Monday, August 5, 2013
Frame Building Today
Seems like a good time to get back to work on building bee equipment to me.
Recently I picked up a box of frame parts at an auction for about $12.00. It was a pretty good deal although I do not usually like the wooden frames. Some of them had gotten wet and were suffering from some dry rot but by and large they should mostly be useable. Since I am at a point now that I need to take an inventory to make certain I have enough equipment built for the rest of the Summer build up, Fall honey flow (Which I think is pretty certain to be big this year) and enough other equipment for next Spring's swarms and splits. It is time to get these frames put together and add them to the pool before figuring out what I need to order in.
As I said I normally do not mess with wooden frames. They tend to split and wear more with use than the plastic and unless you use wax sheets they also are not any more attractive to the bees. Since I use plastic foundation in the wood frames typically the savings per frame isn't high enough in my opinion when you include build time but as I said I got these cheap.
Even if you use plastic frames almost exclusively it is still a good idea to keep some of these wooden frames around. They work well when a swarm has been trapped or a trapout has been done to hang the free comb in and add to the new hive you put the bees in. You can run wires in between the frame supports and just press the comb into the wires which the bees will work to attach to the frame on the edges. It saves them a bunch of extra work and resources. If the comb you remove also has eggs in it already you also avoid killing some young bees.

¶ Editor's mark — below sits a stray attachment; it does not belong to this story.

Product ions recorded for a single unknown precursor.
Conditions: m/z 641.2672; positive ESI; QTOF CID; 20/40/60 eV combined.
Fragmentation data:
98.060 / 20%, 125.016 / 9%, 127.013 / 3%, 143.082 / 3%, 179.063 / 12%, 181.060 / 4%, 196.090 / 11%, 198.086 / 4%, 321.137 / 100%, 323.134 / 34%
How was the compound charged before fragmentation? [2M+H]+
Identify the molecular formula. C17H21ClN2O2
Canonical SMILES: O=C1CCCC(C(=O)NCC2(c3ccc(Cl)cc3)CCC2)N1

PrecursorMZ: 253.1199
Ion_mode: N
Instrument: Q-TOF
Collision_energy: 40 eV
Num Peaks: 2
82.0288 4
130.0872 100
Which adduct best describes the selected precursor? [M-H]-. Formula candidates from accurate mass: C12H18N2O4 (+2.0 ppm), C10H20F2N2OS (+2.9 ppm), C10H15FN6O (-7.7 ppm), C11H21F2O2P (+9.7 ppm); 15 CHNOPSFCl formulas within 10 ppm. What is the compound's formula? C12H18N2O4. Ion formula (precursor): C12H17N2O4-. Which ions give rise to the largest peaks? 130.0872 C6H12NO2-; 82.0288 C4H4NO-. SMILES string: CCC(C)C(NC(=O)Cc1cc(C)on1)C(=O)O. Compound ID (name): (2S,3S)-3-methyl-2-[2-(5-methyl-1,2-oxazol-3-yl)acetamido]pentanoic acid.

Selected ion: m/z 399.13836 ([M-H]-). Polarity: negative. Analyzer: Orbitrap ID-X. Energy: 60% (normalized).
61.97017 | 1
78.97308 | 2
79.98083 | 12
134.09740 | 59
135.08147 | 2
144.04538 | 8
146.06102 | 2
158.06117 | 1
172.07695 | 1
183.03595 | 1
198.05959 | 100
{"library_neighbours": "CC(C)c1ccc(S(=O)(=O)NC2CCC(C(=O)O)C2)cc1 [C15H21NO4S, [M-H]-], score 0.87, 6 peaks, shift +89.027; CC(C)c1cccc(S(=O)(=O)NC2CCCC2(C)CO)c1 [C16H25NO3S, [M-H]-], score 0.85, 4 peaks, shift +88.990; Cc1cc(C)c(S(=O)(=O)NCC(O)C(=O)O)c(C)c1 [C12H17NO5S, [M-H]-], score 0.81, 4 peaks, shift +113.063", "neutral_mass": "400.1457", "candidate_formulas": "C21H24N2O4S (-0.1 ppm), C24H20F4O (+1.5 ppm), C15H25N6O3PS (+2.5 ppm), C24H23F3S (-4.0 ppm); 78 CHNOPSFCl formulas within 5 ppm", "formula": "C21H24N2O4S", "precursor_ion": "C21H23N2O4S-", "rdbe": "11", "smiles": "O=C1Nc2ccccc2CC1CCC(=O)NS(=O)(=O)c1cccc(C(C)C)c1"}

After the frames are put together it is then time to heat up the wax pot and give each one a good coating of wax. The foundation is reportedly pre-waxed fromt he supplier but the covering is usually so thin it does little good. I like to give them a good thick covering before putting them in to encourage the girls to use em. I find this almost eliminates the bees dislike of plastic.
At this point I need a minimum of 70 more brood frames ready to go to achieve the solid build up I am hoping for on the new hives I have that currently only have one brood chamber running. I am feeding those hives heavily to try and encourage them to be built up to the two brood chamber minimum going into Winter. I have more than enough brood chambers put together and painted just need to fill them out with frames and then start on next year's hoped for growth which will mean building approximately 10 more bottom boards and tops this Winter.
It is important that you always have plenty of equipment ready at hand because you just never know. Bees tend to do things on their own schedules at times especially spitting out swarms. This year I used four full hives worth of equipment in less than three days and the fact that I had a bunch of built out frames left over from last Winter's dead outs gave the new hives a serious boost.
Keep Prepping Everyone!!!